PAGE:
Saki’s “The Interlopers” is an ironic tale about a generational family feud that appears to be resolved until a surprise ending occurs. In this story, as in many stories, the setting is more important than just the simple reporting of the time and place in which the action occurs.
Good settings should complement and reflect upon a work’s mood and theme. This is often done symbolically, as aspects of the place(s) in the story represent characters’ attitudes, beliefs, hopes, fears, etc. Such symbolism, while not always immediately obvious to the reader, draws the reader deeper into the story.
The setting in “The Interlopers” is "the narrow strip of precipitous woodland" that the families of the two main characters have been conflicting over for several generations.
The land is not particularly valuable in and of itself; by establishing that the setting is a relatively meaningless piece of property, Sake has commented on the effect of possessiveness and spite: people are willing to kill and die for it. The mood here is somber.
When the two main characters are out hunting on this piece of land, the setting is described in a way that emphasizes the danger it represents, as one character has:
wandered far down the steep slopes amid the wild tangle of undergrowth, peering through the tree trunks and listening through the whistling and skirling of the wind and the restless beating of the branches.
So, at this point in the story the setting has done two things—established the characters’ greed, and foreshadowed a mood of dread and danger by establishing the situation the characters will soon find themselves in.
Once the characters encounter each other, the setting takes on a more symbolic function. As they stare each other down at gunpoint, a bolt of lightning shatters a nearby tree, which falls and pins them both to the ground:
A fierce shriek of the storm had been answered by a splitting crash over their heads, and ere they could leap aside a mass of falling beech tree had thundered down on them.
Look at what has happened with Saki’s depiction of the setting now: the men have each been injured and trapped by the tree, which is part of the property they are fighting over. Symbolically this presentation of the setting demonstrates the idea that greed and feuds will entrap people who engage in them. In this case, both men are imperiled by the same aspect (the tree) of the land they are fighting over.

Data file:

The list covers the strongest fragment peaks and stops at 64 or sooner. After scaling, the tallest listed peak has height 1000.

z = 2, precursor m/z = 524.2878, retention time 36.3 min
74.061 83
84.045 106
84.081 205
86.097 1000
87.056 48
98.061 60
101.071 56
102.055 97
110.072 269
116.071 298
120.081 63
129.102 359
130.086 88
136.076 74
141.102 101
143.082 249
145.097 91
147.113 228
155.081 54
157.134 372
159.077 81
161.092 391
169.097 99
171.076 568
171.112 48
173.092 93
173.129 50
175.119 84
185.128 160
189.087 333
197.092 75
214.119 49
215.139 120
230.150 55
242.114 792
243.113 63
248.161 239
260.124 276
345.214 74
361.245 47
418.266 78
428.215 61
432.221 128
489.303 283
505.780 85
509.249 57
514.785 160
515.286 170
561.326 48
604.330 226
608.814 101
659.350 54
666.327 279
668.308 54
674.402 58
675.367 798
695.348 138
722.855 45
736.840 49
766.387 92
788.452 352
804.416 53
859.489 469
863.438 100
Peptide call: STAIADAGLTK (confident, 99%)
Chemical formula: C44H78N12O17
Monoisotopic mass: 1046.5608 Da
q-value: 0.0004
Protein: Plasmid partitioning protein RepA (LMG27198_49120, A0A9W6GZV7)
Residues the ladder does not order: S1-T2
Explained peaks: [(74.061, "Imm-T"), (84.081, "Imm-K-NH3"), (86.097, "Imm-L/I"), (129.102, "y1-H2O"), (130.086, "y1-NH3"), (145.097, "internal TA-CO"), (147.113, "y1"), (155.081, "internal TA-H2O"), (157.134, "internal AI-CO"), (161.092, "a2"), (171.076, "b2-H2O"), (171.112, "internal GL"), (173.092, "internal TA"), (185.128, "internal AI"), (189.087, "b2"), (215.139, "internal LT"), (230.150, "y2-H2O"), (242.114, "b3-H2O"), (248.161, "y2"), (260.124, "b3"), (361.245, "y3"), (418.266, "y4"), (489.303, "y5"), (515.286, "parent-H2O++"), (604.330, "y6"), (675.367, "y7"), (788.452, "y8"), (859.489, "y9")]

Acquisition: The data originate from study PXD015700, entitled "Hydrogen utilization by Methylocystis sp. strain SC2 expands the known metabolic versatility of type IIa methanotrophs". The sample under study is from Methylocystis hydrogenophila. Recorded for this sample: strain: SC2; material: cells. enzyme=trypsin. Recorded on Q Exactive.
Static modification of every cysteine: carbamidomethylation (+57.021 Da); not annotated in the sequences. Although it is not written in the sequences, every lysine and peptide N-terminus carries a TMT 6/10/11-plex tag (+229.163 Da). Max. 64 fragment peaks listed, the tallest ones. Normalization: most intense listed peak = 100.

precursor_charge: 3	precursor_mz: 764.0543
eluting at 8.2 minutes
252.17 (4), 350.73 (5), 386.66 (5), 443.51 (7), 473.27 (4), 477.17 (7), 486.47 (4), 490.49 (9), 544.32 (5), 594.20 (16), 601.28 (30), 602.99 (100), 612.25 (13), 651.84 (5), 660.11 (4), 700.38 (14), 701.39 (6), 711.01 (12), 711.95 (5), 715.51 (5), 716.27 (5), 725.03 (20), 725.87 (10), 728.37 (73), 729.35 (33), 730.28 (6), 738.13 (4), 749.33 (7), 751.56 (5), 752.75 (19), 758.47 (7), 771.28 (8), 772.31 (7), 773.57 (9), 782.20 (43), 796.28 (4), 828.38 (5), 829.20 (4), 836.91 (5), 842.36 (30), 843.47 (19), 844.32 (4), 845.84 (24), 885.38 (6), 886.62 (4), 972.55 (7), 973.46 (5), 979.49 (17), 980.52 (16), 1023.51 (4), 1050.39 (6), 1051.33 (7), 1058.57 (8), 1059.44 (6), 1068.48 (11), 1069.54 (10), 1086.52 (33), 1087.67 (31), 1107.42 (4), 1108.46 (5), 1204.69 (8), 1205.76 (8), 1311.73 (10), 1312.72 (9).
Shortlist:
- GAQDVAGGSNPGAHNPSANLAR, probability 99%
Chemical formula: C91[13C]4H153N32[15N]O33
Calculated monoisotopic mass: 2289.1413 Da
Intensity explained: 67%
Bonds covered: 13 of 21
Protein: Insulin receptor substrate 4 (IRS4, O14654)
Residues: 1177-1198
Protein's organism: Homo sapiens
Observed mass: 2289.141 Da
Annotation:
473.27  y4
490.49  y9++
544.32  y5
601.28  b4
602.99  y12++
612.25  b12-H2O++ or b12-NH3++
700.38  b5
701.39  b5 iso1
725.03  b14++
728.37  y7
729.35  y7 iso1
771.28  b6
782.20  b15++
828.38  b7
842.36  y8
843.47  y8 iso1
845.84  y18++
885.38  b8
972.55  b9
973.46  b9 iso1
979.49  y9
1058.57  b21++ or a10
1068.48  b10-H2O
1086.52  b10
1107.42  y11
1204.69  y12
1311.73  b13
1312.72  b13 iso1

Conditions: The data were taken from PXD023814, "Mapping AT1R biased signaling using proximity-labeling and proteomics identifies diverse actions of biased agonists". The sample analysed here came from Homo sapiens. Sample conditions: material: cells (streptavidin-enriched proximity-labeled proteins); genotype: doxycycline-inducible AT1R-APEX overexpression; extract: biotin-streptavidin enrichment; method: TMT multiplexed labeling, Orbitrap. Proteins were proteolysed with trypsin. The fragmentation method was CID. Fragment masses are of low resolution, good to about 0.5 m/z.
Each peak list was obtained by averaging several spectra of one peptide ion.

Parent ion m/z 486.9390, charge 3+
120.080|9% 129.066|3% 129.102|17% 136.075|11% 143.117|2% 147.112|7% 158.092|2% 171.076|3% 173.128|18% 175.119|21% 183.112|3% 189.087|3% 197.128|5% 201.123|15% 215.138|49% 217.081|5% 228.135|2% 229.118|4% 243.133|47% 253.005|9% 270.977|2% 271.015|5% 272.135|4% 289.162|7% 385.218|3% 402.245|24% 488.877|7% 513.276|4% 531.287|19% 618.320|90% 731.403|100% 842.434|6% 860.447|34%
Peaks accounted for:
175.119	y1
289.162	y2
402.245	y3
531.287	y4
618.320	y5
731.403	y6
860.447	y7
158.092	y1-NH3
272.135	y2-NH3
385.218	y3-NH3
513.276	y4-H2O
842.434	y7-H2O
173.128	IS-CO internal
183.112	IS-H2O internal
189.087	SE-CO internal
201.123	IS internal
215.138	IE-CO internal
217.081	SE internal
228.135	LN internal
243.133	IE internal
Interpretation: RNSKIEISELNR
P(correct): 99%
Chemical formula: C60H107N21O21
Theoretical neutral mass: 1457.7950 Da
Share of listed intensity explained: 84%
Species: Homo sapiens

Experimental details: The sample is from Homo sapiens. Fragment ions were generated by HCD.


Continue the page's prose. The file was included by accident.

Now the story moves into another phase. Since the men are trapped near each other, they can do nothing but think. They decide to end the feud. So the setting, by physically restraining the men, has brought about their reconciliation. This positive mood is short-lived; however, because the setting has one more blow to deal to the men. When they think they see men approaching them a distance away, the men believe they are about to be rescued. The only question is who the men are:
“Who are they?” asked Georg quickly, straining his eyes to see what the other would gladly not have seen.
The wolves, like the tree that trapped them, are also elements of this particular setting. The happy ending we thought we were about to get will not happen. By using the wolves to kill them (we can assume they were attacked by the wolves, although the story ends before this happens) Saki has brought about the men’s ultimate demise through the thing that actually caused their feud in the first place—the land (which is, of course, the setting). If the men had simply killed one another with gunfire we would not have the same symbolic significance. Saki leaves the readers in a cautionary mood--look what can happen when we place possessions above people.